• Surgery: An operation may be immediately necessary if the spinal cord appears compressed by a herniated disc, blood clot, or lesion. In some cases, surgery may not be able to reverse the damage but is still needed to stabilize the spine to prevent future pain or deformity.


It may be overwhelming dealing with the changes and complications present in your body after suffering an injury to the spine. A rehabilitation team can help you begin the recovery process and give you the tools you need to live an independent and fulfilling life.

Recovery depends on the severity of the spinal cord injury. Those who suffer a complete spinal cord injury are unlikely to regain sensitivity and motor control below the level of the injury. Any improvement usually happens within the first few days after the accident.

Improvement is more likely with incomplete injuries, but this can vary from person to person. A spinal cord injury is often caused by swelling along the spinal cord, altering nearly every system it is connected to. After a few days or weeks, swelling decreases and some functionality may be regained. In rare cases, some people who have suffered a spinal cord injury regain more function after 18 months or longer.

Supportive care and rehabilitation (physical therapy, occupational therapy, and counseling) will be necessary. These services can be provided at the hospital, a rehabilitation facility, or at home. An injured person may require a powered chair, a manual wheelchair, braces, crutches, or some varying combination.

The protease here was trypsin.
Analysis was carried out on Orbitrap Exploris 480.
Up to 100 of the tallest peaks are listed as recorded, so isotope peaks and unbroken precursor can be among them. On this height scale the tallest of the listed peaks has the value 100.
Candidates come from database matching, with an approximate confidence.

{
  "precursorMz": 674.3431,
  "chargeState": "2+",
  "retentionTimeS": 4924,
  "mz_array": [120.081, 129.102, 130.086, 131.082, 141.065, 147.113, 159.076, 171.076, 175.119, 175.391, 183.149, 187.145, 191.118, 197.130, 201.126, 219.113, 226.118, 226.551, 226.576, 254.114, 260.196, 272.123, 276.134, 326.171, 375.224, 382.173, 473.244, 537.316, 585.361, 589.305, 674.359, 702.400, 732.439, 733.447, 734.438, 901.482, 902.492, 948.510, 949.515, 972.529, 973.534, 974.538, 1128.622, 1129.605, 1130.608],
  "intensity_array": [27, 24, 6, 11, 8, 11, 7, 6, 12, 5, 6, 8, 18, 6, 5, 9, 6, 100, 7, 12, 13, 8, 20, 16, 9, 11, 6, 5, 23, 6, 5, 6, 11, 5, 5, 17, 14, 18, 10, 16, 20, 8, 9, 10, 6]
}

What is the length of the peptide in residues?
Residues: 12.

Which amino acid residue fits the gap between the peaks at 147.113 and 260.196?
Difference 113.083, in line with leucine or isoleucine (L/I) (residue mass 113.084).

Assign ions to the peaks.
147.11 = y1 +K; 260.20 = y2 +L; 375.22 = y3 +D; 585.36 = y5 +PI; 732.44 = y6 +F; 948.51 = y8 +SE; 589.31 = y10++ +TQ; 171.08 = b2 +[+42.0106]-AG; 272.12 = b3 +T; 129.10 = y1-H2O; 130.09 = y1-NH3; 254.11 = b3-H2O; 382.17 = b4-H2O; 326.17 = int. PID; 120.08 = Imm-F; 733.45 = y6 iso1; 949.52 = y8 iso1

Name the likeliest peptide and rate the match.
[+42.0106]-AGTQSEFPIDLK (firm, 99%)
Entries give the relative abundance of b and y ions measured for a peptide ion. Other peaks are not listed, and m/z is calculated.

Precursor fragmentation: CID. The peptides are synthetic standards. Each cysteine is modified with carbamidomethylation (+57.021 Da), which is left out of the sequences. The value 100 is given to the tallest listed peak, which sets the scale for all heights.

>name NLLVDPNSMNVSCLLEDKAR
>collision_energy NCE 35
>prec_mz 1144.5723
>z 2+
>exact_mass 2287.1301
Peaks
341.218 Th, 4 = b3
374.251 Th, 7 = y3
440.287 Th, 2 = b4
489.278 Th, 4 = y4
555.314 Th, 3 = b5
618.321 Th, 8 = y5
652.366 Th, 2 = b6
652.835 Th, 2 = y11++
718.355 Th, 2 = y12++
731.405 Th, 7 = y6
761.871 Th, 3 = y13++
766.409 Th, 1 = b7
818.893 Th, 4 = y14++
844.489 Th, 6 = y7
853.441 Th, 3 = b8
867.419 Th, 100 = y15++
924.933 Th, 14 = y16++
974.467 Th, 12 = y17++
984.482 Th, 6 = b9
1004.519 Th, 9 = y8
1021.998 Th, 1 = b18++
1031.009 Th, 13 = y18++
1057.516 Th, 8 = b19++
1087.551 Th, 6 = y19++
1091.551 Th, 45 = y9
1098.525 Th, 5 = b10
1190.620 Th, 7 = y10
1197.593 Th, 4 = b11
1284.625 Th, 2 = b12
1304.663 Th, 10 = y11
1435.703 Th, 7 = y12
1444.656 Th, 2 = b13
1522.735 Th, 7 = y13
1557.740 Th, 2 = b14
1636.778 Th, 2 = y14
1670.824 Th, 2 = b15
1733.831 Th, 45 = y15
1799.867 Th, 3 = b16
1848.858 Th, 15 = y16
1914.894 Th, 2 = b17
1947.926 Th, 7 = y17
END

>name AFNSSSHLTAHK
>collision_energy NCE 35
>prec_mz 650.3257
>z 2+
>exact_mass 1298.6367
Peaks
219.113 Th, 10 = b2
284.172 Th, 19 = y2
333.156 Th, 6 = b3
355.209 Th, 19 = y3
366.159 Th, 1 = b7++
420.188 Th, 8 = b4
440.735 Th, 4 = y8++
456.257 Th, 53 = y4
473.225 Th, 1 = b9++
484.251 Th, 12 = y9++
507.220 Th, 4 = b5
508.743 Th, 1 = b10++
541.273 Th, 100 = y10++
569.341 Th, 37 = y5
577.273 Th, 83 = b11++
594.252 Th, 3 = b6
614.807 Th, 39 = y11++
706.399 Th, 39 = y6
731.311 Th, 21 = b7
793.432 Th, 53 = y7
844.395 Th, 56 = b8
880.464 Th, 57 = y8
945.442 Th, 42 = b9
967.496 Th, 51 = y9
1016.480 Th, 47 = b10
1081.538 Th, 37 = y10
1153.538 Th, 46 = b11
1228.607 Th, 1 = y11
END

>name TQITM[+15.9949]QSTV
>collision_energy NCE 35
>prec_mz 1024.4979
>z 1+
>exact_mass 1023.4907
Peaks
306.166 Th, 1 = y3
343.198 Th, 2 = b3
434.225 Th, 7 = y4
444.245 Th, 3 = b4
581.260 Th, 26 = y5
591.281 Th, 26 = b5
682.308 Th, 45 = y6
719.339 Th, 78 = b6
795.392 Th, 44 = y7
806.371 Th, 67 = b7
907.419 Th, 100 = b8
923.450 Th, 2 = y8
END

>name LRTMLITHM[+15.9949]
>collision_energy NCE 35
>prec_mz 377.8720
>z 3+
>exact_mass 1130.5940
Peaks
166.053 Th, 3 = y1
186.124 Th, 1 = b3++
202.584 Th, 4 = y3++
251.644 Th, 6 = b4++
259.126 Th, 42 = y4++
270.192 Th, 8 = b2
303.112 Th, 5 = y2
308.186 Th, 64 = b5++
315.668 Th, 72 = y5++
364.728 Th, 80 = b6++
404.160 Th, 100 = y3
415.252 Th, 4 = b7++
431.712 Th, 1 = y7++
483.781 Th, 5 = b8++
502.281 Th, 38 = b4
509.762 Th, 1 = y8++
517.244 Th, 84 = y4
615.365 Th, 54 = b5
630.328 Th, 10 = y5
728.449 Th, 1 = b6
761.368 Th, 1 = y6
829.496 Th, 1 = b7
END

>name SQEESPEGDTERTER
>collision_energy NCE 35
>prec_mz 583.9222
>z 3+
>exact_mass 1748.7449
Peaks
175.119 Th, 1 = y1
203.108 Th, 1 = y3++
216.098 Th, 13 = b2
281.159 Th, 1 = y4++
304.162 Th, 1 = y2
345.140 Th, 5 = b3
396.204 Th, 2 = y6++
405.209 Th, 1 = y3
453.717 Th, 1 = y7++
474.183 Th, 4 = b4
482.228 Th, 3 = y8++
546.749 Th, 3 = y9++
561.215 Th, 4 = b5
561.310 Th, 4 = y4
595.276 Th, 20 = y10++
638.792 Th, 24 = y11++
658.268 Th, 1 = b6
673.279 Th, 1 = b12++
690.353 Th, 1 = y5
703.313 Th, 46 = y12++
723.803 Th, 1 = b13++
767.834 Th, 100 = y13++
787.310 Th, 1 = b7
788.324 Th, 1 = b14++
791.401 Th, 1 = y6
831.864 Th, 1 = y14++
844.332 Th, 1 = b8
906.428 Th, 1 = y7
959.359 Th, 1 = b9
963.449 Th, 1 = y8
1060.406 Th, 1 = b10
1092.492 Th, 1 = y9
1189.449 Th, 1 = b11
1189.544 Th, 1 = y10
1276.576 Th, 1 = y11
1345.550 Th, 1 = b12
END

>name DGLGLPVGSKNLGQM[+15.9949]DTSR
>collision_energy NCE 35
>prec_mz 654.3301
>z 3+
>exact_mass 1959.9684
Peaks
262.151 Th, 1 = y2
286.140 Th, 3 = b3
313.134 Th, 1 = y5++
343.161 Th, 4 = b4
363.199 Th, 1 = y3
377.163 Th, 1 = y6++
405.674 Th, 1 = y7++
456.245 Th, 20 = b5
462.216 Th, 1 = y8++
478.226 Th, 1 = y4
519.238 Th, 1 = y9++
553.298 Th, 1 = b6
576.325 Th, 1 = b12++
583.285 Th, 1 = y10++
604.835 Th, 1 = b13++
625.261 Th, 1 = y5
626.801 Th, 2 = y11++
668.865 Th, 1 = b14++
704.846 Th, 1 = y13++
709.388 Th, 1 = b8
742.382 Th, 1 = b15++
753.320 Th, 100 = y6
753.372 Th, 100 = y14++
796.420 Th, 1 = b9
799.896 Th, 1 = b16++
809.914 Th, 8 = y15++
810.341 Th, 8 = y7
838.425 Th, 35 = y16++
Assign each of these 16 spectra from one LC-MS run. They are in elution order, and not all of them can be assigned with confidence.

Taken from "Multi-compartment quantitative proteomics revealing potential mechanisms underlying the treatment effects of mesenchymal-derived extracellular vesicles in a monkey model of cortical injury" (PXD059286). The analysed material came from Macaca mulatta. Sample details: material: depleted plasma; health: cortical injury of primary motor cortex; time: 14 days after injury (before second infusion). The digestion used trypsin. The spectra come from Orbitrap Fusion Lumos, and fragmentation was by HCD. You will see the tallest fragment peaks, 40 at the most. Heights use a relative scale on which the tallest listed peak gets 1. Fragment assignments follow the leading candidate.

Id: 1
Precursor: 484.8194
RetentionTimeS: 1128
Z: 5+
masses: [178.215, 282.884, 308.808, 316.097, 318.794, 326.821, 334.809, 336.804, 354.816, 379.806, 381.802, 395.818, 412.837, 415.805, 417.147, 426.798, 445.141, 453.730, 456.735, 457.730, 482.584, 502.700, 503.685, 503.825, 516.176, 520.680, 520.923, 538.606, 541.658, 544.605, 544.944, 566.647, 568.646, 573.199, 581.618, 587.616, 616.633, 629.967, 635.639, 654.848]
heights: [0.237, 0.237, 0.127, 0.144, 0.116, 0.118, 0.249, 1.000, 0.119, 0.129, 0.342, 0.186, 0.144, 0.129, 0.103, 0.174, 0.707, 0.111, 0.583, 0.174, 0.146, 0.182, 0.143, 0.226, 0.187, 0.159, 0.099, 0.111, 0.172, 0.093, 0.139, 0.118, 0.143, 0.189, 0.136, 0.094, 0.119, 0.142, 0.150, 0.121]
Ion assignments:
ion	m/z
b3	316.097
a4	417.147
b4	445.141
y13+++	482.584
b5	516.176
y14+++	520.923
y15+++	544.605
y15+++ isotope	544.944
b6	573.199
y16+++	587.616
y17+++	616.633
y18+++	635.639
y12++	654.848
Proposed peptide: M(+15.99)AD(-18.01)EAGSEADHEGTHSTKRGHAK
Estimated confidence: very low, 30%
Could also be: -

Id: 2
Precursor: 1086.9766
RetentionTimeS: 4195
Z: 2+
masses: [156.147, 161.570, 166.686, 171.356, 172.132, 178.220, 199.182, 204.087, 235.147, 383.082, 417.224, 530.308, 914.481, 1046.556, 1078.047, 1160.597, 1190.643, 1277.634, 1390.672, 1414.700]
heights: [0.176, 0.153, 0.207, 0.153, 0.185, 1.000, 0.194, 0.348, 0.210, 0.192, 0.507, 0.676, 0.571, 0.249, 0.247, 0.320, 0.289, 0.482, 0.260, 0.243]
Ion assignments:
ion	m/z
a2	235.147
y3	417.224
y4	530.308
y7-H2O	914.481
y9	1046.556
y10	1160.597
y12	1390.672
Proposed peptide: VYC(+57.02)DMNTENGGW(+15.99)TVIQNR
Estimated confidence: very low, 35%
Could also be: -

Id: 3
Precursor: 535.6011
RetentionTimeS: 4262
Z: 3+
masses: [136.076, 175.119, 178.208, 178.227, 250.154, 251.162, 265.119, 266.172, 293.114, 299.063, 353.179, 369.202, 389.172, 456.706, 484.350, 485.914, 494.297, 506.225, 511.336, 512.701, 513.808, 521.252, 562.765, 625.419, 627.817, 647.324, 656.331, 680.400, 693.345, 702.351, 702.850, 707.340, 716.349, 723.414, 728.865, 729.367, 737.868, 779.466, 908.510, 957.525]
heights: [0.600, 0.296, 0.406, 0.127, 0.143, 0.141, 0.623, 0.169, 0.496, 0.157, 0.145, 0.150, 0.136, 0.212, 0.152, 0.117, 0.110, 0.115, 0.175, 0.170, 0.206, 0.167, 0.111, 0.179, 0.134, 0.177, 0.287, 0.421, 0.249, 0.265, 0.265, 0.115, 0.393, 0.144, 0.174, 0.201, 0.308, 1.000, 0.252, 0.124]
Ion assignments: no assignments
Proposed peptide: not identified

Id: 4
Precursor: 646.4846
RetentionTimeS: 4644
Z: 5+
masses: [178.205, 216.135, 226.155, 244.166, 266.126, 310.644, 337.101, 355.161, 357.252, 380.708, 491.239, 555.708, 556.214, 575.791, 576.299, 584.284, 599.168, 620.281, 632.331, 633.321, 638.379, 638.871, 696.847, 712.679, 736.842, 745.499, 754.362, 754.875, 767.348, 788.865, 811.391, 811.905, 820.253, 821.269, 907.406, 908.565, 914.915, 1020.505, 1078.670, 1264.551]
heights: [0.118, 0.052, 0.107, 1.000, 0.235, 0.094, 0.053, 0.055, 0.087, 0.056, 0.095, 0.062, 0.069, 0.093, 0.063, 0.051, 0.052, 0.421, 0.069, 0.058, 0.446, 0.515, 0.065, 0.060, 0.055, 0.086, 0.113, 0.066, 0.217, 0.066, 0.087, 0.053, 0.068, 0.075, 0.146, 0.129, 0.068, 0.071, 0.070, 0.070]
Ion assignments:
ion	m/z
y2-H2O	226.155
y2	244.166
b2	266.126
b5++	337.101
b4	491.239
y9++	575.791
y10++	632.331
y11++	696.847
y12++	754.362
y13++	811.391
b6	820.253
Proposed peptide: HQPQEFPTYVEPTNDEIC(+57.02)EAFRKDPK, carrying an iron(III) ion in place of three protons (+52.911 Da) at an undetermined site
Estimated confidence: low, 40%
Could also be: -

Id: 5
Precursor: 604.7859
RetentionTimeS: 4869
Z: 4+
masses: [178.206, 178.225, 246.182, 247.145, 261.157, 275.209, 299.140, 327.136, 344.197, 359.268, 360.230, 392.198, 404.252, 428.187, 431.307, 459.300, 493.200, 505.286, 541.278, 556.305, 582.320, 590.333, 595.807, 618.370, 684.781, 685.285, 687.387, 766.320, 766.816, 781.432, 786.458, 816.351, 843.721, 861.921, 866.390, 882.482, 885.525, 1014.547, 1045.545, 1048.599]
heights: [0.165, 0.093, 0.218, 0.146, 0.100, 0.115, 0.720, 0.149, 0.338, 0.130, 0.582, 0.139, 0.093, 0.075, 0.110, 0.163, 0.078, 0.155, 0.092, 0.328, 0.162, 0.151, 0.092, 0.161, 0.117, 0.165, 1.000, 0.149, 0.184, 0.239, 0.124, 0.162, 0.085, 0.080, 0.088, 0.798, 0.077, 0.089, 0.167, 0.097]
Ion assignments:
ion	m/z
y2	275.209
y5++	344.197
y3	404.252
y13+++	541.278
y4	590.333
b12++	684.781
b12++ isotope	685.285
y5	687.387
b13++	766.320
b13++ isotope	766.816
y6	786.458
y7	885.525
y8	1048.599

Currently, there is no cure for spinal cord injuries. Advancements, however, are being made to decrease swelling and secondary damage post-injury and in the fields of computers and robotics.

A younger woman with brown hair in a wheelchair, smiling

Spinal Cord Injury Lawyer - Gary Martin Hays & Associates

Spinal cord injuries can significantly alter a person’s life in every way imaginable. Medical bills and other expenses quickly add up, leaving families trying to cope with unimaginable amounts of debt.

An injury to the spine can leave a person with life-long disabilities that impact their happiness, career, relationships, goals, and life expectancy. Financial stability is an absolute must in achieving a positive outcome after such a stressful and traumatic injury.

Our spinal cord injury attorneys help injured victims receive proper treatment and shield them from the insurance company and their lawyers. We understand the devastating impact a traumatic injury after a car accident or work accident can have on a person and their loved ones.

Know your rights and get just compensation for your injuries by contacting Gary Martin Hays & Associates today.

(770) 934-8000